| Hero's Fountain is a very splashy and attention catching
The fountain is primed for use by filling the top and bottom reservoirs half full of water. Water is also poured into the pan at the top until the tube running from the pan to the bottom reservoir is full of water. The fountain then commences to play, and runs until all of the water in the top pan has run down into the bottom reservoir. The first time that the fountain is demonstrated it has all the appearances of a perpetual motion machine; it takes a sharp-eyed student to see that the height of the jet of water of constantly decreasing.
The operation depends on the fact that the weight of the water in the pan and in the pipe from the pan to the lower reservoir compresses the air in this reservoir. The other pipe connects the two reservoirs, and makes the pressure in the upper reservoir essentially the same as the lower reservoir. The extra pressure on the surface of the water in the upper reservoir forces the water up the slender tube leading from it to the nozzle, producing the fountain. It is easy to show that if this tube were long enough, the water would rise in it until its height above the surface of the water in the pan is just equal to the distance between the water levels in the two reservoirs.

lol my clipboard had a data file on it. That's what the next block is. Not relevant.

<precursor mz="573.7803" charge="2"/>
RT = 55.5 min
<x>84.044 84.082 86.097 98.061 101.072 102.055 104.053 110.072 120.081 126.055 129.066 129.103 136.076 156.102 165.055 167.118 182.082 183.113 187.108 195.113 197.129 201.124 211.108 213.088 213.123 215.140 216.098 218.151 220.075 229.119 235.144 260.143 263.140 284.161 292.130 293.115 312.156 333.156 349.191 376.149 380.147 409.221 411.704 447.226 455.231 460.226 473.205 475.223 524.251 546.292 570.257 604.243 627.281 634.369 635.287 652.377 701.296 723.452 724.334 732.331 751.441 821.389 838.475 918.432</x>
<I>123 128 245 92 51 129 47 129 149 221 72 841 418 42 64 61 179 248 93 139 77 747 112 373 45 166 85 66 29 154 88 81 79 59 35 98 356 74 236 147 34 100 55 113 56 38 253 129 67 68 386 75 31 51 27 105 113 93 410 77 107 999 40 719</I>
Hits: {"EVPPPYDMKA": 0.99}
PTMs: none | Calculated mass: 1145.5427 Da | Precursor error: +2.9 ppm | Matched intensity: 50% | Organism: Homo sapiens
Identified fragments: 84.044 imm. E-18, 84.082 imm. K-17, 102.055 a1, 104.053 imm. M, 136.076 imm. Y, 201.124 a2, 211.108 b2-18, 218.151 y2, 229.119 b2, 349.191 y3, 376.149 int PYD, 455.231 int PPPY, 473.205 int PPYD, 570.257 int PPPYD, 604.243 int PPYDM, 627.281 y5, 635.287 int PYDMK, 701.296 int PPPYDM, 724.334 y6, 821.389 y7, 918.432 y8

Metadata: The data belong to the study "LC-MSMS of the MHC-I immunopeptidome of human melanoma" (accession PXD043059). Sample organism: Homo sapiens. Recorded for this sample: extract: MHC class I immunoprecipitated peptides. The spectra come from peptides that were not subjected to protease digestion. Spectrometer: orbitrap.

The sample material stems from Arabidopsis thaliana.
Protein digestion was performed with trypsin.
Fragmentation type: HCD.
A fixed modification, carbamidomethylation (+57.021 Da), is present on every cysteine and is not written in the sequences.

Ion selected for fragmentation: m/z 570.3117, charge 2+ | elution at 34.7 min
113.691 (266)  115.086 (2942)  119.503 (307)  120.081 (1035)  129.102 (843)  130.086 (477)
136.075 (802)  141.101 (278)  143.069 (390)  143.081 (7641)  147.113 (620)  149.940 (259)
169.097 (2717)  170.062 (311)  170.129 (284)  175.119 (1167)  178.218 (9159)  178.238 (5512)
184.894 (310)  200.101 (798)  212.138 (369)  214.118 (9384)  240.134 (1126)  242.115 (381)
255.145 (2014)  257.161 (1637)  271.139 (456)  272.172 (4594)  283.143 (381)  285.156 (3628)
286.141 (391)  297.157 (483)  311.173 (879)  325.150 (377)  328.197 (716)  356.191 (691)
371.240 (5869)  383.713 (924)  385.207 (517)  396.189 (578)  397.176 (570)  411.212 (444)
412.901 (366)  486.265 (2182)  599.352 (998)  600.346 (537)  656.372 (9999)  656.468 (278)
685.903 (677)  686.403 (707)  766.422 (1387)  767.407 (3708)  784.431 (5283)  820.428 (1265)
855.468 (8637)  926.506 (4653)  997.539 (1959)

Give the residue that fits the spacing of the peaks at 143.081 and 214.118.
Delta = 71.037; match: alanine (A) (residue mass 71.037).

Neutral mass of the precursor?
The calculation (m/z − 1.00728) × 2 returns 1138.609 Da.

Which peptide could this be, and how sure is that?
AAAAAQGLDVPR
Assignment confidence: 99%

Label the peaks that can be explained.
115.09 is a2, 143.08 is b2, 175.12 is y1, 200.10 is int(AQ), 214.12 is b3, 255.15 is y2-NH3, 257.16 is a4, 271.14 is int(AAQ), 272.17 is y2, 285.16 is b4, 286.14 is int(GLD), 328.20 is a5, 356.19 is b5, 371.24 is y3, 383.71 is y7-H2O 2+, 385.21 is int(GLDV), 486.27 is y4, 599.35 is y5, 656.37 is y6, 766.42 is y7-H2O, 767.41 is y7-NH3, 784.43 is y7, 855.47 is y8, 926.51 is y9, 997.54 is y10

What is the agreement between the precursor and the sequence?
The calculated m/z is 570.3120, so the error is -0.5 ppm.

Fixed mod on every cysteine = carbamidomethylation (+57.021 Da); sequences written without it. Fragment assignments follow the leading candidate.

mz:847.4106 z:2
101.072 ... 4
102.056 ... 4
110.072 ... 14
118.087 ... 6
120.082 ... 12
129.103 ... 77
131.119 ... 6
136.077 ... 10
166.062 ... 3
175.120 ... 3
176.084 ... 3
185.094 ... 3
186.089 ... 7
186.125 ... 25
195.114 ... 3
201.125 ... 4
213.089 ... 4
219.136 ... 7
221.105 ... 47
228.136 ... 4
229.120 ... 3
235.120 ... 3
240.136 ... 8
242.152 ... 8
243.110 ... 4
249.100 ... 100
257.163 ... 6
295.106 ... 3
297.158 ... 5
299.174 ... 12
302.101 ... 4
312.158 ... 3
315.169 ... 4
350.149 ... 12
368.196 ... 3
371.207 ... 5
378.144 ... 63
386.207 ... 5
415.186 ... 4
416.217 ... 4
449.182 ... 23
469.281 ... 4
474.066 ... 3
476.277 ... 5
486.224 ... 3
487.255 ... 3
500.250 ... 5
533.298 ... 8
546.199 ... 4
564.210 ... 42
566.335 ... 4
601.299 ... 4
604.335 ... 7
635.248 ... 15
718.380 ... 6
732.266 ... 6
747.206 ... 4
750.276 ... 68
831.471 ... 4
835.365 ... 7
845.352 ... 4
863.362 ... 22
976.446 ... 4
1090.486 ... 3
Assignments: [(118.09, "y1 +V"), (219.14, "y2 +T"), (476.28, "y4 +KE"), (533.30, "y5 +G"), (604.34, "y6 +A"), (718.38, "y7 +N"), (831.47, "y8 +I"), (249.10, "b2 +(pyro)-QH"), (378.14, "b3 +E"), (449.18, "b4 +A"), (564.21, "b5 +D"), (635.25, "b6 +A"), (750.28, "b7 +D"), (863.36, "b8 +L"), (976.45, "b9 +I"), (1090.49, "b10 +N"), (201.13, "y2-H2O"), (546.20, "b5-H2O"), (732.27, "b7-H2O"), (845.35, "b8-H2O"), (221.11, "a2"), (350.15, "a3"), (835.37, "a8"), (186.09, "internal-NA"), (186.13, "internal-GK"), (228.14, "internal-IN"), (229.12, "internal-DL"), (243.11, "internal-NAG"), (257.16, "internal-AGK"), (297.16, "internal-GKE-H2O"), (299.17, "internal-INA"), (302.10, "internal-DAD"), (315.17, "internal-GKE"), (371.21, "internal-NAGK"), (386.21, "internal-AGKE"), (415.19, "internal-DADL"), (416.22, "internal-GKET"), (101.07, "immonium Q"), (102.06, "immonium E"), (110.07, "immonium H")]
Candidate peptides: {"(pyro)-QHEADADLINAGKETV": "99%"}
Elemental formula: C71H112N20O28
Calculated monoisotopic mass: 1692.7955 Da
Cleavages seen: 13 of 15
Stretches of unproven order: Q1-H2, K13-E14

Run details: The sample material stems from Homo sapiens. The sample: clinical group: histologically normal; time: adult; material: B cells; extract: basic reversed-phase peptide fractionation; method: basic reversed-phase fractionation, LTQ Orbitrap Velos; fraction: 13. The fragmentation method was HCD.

REFERENCE: Thomas B. Greenslade, Jr., "Nineteenth Century Textbook Illustrations,
XLI. Hero's Fountain", Phys. Teach.
20, 169-70 (1982)
| In his 1983 book describing the apparatus in the
Garland Collection at Vanderbilt University, Prof. Robert T. Lagemann wrote:
"Some of the apparatus of the nineteenth century, as does some of the twentieth
century as well, had its origins in antiquity. Pneumatic devices from the
Alexandrine School provide a number of examples. If in that day they were
often devices meant for the mystification of the layman, and the philosopher
too, by the nineteenth century they became understandable in terms of the
concepts of the nature of a gas and in reconstructed form could be used
to demonstrate their new principles.
Hero's fountain derives its name from its inventor, Hero (or Heron), who lived in Alexandria circa 120 B.C.
It is described in his book Pneumatica in which Hero describes a number of appliances invented by himself and by a predecessor named Ctesibuis."
This example in the Garland Collection stands 1.05 m high.